by Cassandra Balentine
Toner-based devices have played in the high-volume production print space for decades. Throughout this time, specific advantages and limitations have emerged.
“Toner-based digital production devices meet the needs of today’s customers who demand cost-effective variable and short-run print jobs,” shares Bill Troxil, SVP, strategic business development, Konica Minolta. He says a well maintained and properly calibrated system can provide quality output with quick turnaround times.
Toner production presses are well-established in the commercial print market and their quality has increased markedly over the years. “They offer digital flexibility for on-demand work with the option for personalization and provide a real alternative to offset for the increasing number of short-run jobs the sector requires,” shares Lisa Weese, director of product marketing, Canon Solutions America, Production Print Solutions.
Ed Pierce, product marketing manager, Fujifilm Graphic Systems Division, agrees, adding that one of the advantages of toner is that the technology is well known and has been around for years. “It is familiar with those that have incorporated it and does well for shops running very short print runs,” he offers.
Another benefit is that many toner devices can now be seamlessly integrated with workflow software, as well as with feeding and finishing solutions, driving more automated and efficient production processes.
Toner systems also have the advantage of requiring a significantly lower upfront capital investment than inkjet, so businesses need to think carefully and weigh all the pros and cons before making a decision, stresses Weese.
Randy Vandagriff, SVP, digital print, Kodak, adds that high-volume sheetfed toner presses offer the widest choice and availability of substrates, the smallest install footprint, and the lowest CAPEX investment. “Sheetfed toner presses also allow printing companies to leverage their existing sheetfed finishing equipment while realizing the highest print quality, especially in solids and vignettes,” he offers.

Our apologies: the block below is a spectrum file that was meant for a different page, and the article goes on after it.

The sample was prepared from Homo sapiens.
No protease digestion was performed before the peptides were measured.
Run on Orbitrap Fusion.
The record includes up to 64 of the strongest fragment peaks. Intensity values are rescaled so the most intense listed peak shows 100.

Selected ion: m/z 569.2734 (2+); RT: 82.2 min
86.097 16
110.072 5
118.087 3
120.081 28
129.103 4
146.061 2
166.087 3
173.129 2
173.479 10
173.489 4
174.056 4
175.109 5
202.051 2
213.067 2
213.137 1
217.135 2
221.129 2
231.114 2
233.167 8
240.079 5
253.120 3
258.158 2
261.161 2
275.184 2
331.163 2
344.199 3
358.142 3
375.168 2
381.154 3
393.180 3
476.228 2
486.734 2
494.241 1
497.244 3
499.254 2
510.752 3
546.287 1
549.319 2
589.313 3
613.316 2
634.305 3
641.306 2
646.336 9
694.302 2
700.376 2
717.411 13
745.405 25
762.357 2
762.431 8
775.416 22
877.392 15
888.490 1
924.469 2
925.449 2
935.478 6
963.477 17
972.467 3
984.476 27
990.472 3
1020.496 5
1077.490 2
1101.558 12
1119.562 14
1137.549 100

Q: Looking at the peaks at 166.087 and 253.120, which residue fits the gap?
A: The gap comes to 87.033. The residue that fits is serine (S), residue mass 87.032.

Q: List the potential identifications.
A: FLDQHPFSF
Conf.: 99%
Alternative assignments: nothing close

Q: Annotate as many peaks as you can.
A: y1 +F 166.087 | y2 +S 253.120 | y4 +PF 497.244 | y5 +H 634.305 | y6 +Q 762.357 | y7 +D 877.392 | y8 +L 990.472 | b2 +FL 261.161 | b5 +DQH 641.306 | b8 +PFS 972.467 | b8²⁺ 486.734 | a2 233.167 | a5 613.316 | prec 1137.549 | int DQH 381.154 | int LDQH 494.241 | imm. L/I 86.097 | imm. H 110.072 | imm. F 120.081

Glenn Toole, VP, sales and marketing, MCS, sees benefits for toner in terms of high color saturation on standard uncoated offset stocks without any special treating as well as the ability to support thick or heavy coated stocks that may be out of the range of some inkjet production presses.
For jobs or applications where water-fastness is critical, toner may have an advantage, shares Toole. “If extended exposure to water or other chemicals is anticipated, some toner devices may provide better print durability.”
Bill Bay, business manager, iGen and Baltoro platforms, Xerox Corporation, points out that toner presses tend to offer premium quality with business expansion opportunities. “Advantages are the exceptionally high IQ of toner combined with the ability to address a range of substrates and media types to support a range of applications at very cost competitive rates. Add to that the lower capital acquisition cost compared to production inkjet presses. Furthermore, beyond CMYK capabilities enable adding embellishments and specialty enhancements with colors such as white, clear, metallics, or fluorescents to add significant value and impact to prints. Adding these embellishments inline is much more cost effective, saves time, and doesn’t require special equipment or extra labor versus traditional offline processes, while allowing new application and growth opportunities.”